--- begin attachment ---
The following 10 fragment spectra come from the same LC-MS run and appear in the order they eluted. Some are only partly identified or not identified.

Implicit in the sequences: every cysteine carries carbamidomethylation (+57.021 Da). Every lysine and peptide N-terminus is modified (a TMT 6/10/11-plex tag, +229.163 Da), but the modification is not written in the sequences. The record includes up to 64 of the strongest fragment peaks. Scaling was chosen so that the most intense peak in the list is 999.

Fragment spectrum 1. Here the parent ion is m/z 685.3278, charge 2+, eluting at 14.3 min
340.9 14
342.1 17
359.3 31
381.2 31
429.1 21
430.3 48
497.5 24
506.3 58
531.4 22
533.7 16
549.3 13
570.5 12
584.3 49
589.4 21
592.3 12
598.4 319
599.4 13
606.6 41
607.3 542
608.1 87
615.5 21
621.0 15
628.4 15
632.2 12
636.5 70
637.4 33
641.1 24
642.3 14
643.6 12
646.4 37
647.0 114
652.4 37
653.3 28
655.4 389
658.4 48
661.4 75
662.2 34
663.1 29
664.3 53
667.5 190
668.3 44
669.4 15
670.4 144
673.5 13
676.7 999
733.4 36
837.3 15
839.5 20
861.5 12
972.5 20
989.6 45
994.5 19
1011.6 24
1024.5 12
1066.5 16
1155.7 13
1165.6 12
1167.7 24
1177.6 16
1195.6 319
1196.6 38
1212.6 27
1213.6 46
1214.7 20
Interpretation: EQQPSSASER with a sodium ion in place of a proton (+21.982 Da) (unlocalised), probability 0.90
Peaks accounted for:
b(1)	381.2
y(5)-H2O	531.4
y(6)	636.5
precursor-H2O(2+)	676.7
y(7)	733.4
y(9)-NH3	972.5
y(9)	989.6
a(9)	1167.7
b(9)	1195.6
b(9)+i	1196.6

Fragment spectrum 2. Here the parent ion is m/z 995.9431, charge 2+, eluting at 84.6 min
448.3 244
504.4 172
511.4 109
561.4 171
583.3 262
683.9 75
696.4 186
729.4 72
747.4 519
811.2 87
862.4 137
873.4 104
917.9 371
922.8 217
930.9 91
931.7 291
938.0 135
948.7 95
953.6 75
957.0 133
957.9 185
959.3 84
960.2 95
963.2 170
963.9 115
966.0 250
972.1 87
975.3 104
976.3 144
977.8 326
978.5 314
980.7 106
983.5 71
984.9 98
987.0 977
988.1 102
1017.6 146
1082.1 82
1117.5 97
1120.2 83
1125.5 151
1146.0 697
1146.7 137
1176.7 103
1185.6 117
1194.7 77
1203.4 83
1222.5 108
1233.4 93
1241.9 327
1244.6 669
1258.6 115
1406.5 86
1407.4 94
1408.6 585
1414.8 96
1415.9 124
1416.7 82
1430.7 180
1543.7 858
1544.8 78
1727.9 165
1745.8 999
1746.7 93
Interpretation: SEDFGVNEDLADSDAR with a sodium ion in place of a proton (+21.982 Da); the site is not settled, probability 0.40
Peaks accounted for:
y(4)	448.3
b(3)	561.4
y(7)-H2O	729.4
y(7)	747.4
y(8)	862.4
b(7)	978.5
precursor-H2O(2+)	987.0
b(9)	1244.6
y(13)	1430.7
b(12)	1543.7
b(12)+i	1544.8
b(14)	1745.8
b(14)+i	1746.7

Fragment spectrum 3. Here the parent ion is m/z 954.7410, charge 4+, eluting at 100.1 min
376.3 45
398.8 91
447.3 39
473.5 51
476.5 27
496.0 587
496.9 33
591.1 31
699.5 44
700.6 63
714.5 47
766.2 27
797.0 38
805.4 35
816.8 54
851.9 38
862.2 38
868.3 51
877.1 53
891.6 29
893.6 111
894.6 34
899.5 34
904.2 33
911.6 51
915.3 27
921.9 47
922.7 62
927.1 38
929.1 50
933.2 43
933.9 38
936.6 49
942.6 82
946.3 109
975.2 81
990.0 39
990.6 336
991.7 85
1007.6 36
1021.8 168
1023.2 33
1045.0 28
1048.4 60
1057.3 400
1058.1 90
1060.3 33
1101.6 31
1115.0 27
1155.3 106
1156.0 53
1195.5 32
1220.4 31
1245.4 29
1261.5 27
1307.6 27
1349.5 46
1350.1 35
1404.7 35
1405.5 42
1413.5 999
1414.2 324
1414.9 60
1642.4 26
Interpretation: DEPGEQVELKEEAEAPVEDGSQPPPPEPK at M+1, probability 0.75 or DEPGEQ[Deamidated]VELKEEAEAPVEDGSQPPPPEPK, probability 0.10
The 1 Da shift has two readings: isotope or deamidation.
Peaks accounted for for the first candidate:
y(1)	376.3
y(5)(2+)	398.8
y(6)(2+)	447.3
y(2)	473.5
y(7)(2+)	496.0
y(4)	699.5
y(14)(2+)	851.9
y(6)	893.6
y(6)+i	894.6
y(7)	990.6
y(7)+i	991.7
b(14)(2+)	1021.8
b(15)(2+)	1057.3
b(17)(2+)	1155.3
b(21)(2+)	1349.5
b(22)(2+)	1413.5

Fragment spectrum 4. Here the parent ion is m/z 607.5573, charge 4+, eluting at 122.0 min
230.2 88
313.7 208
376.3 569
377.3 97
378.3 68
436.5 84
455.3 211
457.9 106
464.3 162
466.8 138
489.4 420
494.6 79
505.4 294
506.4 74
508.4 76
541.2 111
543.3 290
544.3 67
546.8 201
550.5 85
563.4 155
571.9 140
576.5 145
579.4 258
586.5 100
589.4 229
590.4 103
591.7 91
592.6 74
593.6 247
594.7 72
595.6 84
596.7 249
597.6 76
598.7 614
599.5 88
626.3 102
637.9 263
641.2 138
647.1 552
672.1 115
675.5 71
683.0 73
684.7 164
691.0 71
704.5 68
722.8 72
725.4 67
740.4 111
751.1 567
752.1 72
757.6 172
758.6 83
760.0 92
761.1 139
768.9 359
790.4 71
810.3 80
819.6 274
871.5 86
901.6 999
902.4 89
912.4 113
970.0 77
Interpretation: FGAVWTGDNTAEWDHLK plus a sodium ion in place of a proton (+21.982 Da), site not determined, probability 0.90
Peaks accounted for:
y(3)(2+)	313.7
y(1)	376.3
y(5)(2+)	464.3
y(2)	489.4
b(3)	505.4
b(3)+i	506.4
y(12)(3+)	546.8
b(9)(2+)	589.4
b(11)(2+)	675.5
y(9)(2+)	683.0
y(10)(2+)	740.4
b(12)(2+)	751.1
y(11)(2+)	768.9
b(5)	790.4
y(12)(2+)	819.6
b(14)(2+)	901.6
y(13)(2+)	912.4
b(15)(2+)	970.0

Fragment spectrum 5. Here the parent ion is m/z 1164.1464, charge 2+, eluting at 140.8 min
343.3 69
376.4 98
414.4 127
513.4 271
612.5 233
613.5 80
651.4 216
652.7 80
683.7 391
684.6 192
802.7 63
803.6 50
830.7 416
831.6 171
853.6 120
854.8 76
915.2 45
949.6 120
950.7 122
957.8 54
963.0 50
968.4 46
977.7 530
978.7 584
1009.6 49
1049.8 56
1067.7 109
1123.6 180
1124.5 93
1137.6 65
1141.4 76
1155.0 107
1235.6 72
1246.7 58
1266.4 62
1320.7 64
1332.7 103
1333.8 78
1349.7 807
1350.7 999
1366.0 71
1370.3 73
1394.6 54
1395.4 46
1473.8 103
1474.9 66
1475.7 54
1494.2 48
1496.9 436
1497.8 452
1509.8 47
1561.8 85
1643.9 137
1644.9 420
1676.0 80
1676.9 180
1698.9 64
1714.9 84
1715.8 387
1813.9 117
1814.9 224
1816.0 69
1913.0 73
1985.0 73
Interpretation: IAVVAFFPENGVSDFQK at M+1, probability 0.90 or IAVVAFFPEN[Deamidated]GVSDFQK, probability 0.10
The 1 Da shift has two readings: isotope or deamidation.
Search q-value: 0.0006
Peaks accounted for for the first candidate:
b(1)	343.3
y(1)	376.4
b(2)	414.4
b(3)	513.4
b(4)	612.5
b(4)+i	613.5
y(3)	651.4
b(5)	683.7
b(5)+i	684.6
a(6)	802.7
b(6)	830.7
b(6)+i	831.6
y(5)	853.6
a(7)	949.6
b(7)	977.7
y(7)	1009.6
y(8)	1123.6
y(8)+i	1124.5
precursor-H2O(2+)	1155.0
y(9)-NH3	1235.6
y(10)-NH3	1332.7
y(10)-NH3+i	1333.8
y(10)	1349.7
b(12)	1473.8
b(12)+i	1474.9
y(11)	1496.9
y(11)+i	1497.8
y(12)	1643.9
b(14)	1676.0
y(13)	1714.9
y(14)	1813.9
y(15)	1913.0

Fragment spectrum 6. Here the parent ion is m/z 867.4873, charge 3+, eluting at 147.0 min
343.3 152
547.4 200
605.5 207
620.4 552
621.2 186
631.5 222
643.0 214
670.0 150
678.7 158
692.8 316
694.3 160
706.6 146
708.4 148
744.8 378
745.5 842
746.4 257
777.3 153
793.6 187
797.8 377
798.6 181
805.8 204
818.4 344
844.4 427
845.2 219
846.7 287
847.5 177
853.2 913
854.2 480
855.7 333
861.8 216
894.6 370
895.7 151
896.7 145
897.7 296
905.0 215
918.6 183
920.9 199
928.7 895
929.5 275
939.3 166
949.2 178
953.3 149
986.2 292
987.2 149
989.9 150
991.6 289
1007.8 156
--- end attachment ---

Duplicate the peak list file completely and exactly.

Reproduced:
The following 10 fragment spectra come from the same LC-MS run and appear in the order they eluted. Some are only partly identified or not identified.

Implicit in the sequences: every cysteine carries carbamidomethylation (+57.021 Da). Every lysine and peptide N-terminus is modified (a TMT 6/10/11-plex tag, +229.163 Da), but the modification is not written in the sequences. The record includes up to 64 of the strongest fragment peaks. Scaling was chosen so that the most intense peak in the list is 999.

Fragment spectrum 1. Here the parent ion is m/z 685.3278, charge 2+, eluting at 14.3 min
340.9 14
342.1 17
359.3 31
381.2 31
429.1 21
430.3 48
497.5 24
506.3 58
531.4 22
533.7 16
549.3 13
570.5 12
584.3 49
589.4 21
592.3 12
598.4 319
599.4 13
606.6 41
607.3 542
608.1 87
615.5 21
621.0 15
628.4 15
632.2 12
636.5 70
637.4 33
641.1 24
642.3 14
643.6 12
646.4 37
647.0 114
652.4 37
653.3 28
655.4 389
658.4 48
661.4 75
662.2 34
663.1 29
664.3 53
667.5 190
668.3 44
669.4 15
670.4 144
673.5 13
676.7 999
733.4 36
837.3 15
839.5 20
861.5 12
972.5 20
989.6 45
994.5 19
1011.6 24
1024.5 12
1066.5 16
1155.7 13
1165.6 12
1167.7 24
1177.6 16
1195.6 319
1196.6 38
1212.6 27
1213.6 46
1214.7 20
Interpretation: EQQPSSASER with a sodium ion in place of a proton (+21.982 Da) (unlocalised), probability 0.90
Peaks accounted for:
b(1)	381.2
y(5)-H2O	531.4
y(6)	636.5
precursor-H2O(2+)	676.7
y(7)	733.4
y(9)-NH3	972.5
y(9)	989.6
a(9)	1167.7
b(9)	1195.6
b(9)+i	1196.6

Fragment spectrum 2. Here the parent ion is m/z 995.9431, charge 2+, eluting at 84.6 min
448.3 244
504.4 172
511.4 109
561.4 171
583.3 262
683.9 75
696.4 186
729.4 72
747.4 519
811.2 87
862.4 137
873.4 104
917.9 371
922.8 217
930.9 91
931.7 291
938.0 135
948.7 95
953.6 75
957.0 133
957.9 185
959.3 84
960.2 95
963.2 170
963.9 115
966.0 250
972.1 87
975.3 104
976.3 144
977.8 326
978.5 314
980.7 106
983.5 71
984.9 98
987.0 977
988.1 102
1017.6 146
1082.1 82
1117.5 97
1120.2 83
1125.5 151
1146.0 697
1146.7 137
1176.7 103
1185.6 117
1194.7 77
1203.4 83
1222.5 108
1233.4 93
1241.9 327
1244.6 669
1258.6 115
1406.5 86
1407.4 94
1408.6 585
1414.8 96
1415.9 124
1416.7 82
1430.7 180
1543.7 858
1544.8 78
1727.9 165
1745.8 999
1746.7 93
Interpretation: SEDFGVNEDLADSDAR with a sodium ion in place of a proton (+21.982 Da); the site is not settled, probability 0.40
Peaks accounted for:
y(4)	448.3
b(3)	561.4
y(7)-H2O	729.4
y(7)	747.4
y(8)	862.4
b(7)	978.5
precursor-H2O(2+)	987.0
b(9)	1244.6
y(13)	1430.7
b(12)	1543.7
b(12)+i	1544.8
b(14)	1745.8
b(14)+i	1746.7

Fragment spectrum 3. Here the parent ion is m/z 954.7410, charge 4+, eluting at 100.1 min
376.3 45
398.8 91
447.3 39
473.5 51
476.5 27
496.0 587
496.9 33
591.1 31
699.5 44
700.6 63
714.5 47
766.2 27
797.0 38
805.4 35
816.8 54
851.9 38
862.2 38
868.3 51
877.1 53
891.6 29
893.6 111
894.6 34
899.5 34
904.2 33
911.6 51
915.3 27
921.9 47
922.7 62
927.1 38
929.1 50
933.2 43
933.9 38
936.6 49
942.6 82
946.3 109
975.2 81
990.0 39
990.6 336
991.7 85
1007.6 36
1021.8 168
1023.2 33
1045.0 28
1048.4 60
1057.3 400
1058.1 90
1060.3 33
1101.6 31
1115.0 27
1155.3 106
1156.0 53
1195.5 32
1220.4 31
1245.4 29
1261.5 27
1307.6 27
1349.5 46
1350.1 35
1404.7 35
1405.5 42
1413.5 999
1414.2 324
1414.9 60
1642.4 26
Interpretation: DEPGEQVELKEEAEAPVEDGSQPPPPEPK at M+1, probability 0.75 or DEPGEQ[Deamidated]VELKEEAEAPVEDGSQPPPPEPK, probability 0.10
The 1 Da shift has two readings: isotope or deamidation.
Peaks accounted for for the first candidate:
y(1)	376.3
y(5)(2+)	398.8
y(6)(2+)	447.3
y(2)	473.5
y(7)(2+)	496.0
y(4)	699.5
y(14)(2+)	851.9
y(6)	893.6
y(6)+i	894.6
y(7)	990.6
y(7)+i	991.7
b(14)(2+)	1021.8
b(15)(2+)	1057.3
b(17)(2+)	1155.3
b(21)(2+)	1349.5
b(22)(2+)	1413.5

Fragment spectrum 4. Here the parent ion is m/z 607.5573, charge 4+, eluting at 122.0 min
230.2 88
313.7 208
376.3 569
377.3 97
378.3 68
436.5 84
455.3 211
457.9 106
464.3 162
466.8 138
489.4 420
494.6 79
505.4 294
506.4 74
508.4 76
541.2 111
543.3 290
544.3 67
546.8 201
550.5 85
563.4 155
571.9 140
576.5 145
579.4 258
586.5 100
589.4 229
590.4 103
591.7 91
592.6 74
593.6 247
594.7 72
595.6 84
596.7 249
597.6 76
598.7 614
599.5 88
626.3 102
637.9 263
641.2 138
647.1 552
672.1 115
675.5 71
683.0 73
684.7 164
691.0 71
704.5 68
722.8 72
725.4 67
740.4 111
751.1 567
752.1 72
757.6 172
758.6 83
760.0 92
761.1 139
768.9 359
790.4 71
810.3 80
819.6 274
871.5 86
901.6 999
902.4 89
912.4 113
970.0 77
Interpretation: FGAVWTGDNTAEWDHLK plus a sodium ion in place of a proton (+21.982 Da), site not determined, probability 0.90
Peaks accounted for:
y(3)(2+)	313.7
y(1)	376.3
y(5)(2+)	464.3
y(2)	489.4
b(3)	505.4
b(3)+i	506.4
y(12)(3+)	546.8
b(9)(2+)	589.4
b(11)(2+)	675.5
y(9)(2+)	683.0
y(10)(2+)	740.4
b(12)(2+)	751.1
y(11)(2+)	768.9
b(5)	790.4
y(12)(2+)	819.6
b(14)(2+)	901.6
y(13)(2+)	912.4
b(15)(2+)	970.0

Fragment spectrum 5. Here the parent ion is m/z 1164.1464, charge 2+, eluting at 140.8 min
343.3 69
376.4 98
414.4 127
513.4 271
612.5 233
613.5 80
651.4 216
652.7 80
683.7 391
684.6 192
802.7 63
803.6 50
830.7 416
831.6 171
853.6 120
854.8 76
915.2 45
949.6 120
950.7 122
957.8 54
963.0 50
968.4 46
977.7 530
978.7 584
1009.6 49
1049.8 56
1067.7 109
1123.6 180
1124.5 93
1137.6 65
1141.4 76
1155.0 107
1235.6 72
1246.7 58
1266.4 62
1320.7 64
1332.7 103
1333.8 78
1349.7 807
1350.7 999
1366.0 71
1370.3 73
1394.6 54
1395.4 46
1473.8 103
1474.9 66
1475.7 54
1494.2 48
1496.9 436
1497.8 452
1509.8 47
1561.8 85
1643.9 137
1644.9 420
1676.0 80
1676.9 180
1698.9 64
1714.9 84
1715.8 387
1813.9 117
1814.9 224
1816.0 69
1913.0 73
1985.0 73
Interpretation: IAVVAFFPENGVSDFQK at M+1, probability 0.90 or IAVVAFFPEN[Deamidated]GVSDFQK, probability 0.10
The 1 Da shift has two readings: isotope or deamidation.
Search q-value: 0.0006
Peaks accounted for for the first candidate:
b(1)	343.3
y(1)	376.4
b(2)	414.4
b(3)	513.4
b(4)	612.5
b(4)+i	613.5
y(3)	651.4
b(5)	683.7
b(5)+i	684.6
a(6)	802.7
b(6)	830.7
b(6)+i	831.6
y(5)	853.6
a(7)	949.6
b(7)	977.7
y(7)	1009.6
y(8)	1123.6
y(8)+i	1124.5
precursor-H2O(2+)	1155.0
y(9)-NH3	1235.6
y(10)-NH3	1332.7
y(10)-NH3+i	1333.8
y(10)	1349.7
b(12)	1473.8
b(12)+i	1474.9
y(11)	1496.9
y(11)+i	1497.8
y(12)	1643.9
b(14)	1676.0
y(13)	1714.9
y(14)	1813.9
y(15)	1913.0

Fragment spectrum 6. Here the parent ion is m/z 867.4873, charge 3+, eluting at 147.0 min
343.3 152
547.4 200
605.5 207
620.4 552
621.2 186
631.5 222
643.0 214
670.0 150
678.7 158
692.8 316
694.3 160
706.6 146
708.4 148
744.8 378
745.5 842
746.4 257
777.3 153
793.6 187
797.8 377
798.6 181
805.8 204
818.4 344
844.4 427
845.2 219
846.7 287
847.5 177
853.2 913
854.2 480
855.7 333
861.8 216
894.6 370
895.7 151
896.7 145
897.7 296
905.0 215
918.6 183
920.9 199
928.7 895
929.5 275
939.3 166
949.2 178
953.3 149
986.2 292
987.2 149
989.9 150
991.6 289
1007.8 156